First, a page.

OU Film Web Team: Summer Interviews

By Natalie Hulla

The Web team for Ohio University Film recently sat down with a handful of graduate and HTC film students to interview them on their summer activities. While some students traveled abroad to teach or work professionally, others gained internship experience and worked on professional TV/film sets. One of our students connected with an Emmy-nominated cinematographer and OU Film alum, George Mooradian, while freelancing in Los Angeles. The Web team, which is a small group of graduate students who manage the program’s website and social media outlets, wanted to showcase these accomplishments and experiences in order to create a highlight reel that will accompany a feature post on our website blog. We used a Canon 5D Mark II from The CREATE_Space to hold formal, sit-down interviews.        

The History of Football: An Odyssey


“The History of Football: An Odyssey” is one man’s journey to find the roots of the game he loves so very much. Written and created by Media Student/Stand-up Comedian Michael Robenalt and produced and directed by myself (Film student Luke Porst), The History of Football is a five part web series. The series is something of a parody of the “Cosmos” programs of Carl Sagan and Neil deGrasse Tyson, but of course, it’s about football rather than the universe. This series is at its roots a parody, a genre that hasn’t had the audience that it used to. By bringing it to a shorter form and made for the web, we hope to find a way to bring this genre to a new audience.      

Haffa’s Records


Haffa’s is an ongoing short documentary film project about Haffa’s Records in Athens. I have been filming the store on various days since November and the project is nearly finished. My process was originally to go into the store and record anything that I could, intending to shape the film in the edit. As I began to edit each day’s footage, I began to notice patterns in the types of images I was interested in recording. These first few days in the store yielded little in terms of interesting footage, but contributed a blueprint for how I wanted to shape the rest of the project. The project focuses on the specific aspects of the store that define the space, from the building’s structural idiosyncrasies to the store’s customers and employees. Through postproduction, the aim of the finished film will be to shape individual details of the record store into a single merged concept, both a fixture of the Athens community and a relic of a bygone...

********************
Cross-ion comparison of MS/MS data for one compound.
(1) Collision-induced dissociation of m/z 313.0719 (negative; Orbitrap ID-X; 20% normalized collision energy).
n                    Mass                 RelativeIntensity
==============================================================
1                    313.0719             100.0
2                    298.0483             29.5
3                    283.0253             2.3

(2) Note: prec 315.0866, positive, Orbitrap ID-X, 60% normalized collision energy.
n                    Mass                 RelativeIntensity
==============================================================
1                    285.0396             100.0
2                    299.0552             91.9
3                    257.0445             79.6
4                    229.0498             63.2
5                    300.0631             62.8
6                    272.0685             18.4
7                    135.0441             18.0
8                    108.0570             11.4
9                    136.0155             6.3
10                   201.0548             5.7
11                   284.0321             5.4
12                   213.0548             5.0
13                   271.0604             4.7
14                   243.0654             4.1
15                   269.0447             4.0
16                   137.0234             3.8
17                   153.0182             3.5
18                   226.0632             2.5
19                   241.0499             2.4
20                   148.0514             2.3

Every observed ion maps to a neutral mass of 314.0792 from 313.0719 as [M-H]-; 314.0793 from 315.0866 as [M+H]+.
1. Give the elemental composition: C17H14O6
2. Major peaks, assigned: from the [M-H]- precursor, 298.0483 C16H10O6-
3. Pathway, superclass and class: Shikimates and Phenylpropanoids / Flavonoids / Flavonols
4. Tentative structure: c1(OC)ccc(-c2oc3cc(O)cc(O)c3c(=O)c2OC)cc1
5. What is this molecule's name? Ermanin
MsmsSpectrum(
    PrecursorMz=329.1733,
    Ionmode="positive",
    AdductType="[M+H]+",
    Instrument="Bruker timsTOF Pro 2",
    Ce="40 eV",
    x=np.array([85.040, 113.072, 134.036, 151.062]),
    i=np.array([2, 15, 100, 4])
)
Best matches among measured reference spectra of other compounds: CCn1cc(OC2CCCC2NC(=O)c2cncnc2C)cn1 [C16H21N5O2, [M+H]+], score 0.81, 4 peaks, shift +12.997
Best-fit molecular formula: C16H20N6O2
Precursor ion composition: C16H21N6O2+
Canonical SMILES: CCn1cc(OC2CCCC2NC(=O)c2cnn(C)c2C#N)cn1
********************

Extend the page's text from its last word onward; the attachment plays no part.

The Water Skater

By Ian Campbell

The Water Skater is a short film inspired by Howard Mallison, my grandma’s uncle. The original footage was shot on Super 8, transferred to digital video, and then edited at the Create Space. It will be playing at the Athens International Film and Video Festival on Sunday, April 13, 3pm (in “Memory Games”). A sneak peek is available here, and on vimeo:   [vimeo http://www.vimeo.com/86248999]   All I had to go on when reconstructing the life of Uncle Howard were the biographical fragments passed on by my grandma (in her inimitably elliptical storytelling style), a few photographs, and a bayonet Howard brought back from World War 1. This bayonet, which weaves its way through the film, is a relic: an object dislocated from its original traumatic context. In The Water Skater history is inaccessible but ever present. As the film slowly wraps itself around the take-up reel of the projector, there is the sense that everything repeats itself. Through the magic of cinema, Uncle Howard is ‘reincarnated’ by an actor. In the absence of any true documentation, I adopted a strategy of surrogacy: my brother Marshall and I re-enacted parts of Uncle Howard’s life as we imagined it. Slippage in time and memory are major themes in the film, which wavers between fiction, abstraction, and...


By Stephen Blahut

Set in WWII Ukraine under the Nazi occupation, Mother recounts a widowed woman’s struggle for survival with her two children while remaining hidden within the confines of an old barn. Iryna Zhygalyuk (MFA Film) thoughtfully directs this harrowing tale which draws influence from the Soviet works of director Larisa Shepitko’s The Ascent (1977) and Andrei Tarkovsky’s Ivan’s Childhood (1962) The film stars New York based actors Yelena Shmulenson, Stella Stark, and Zenon...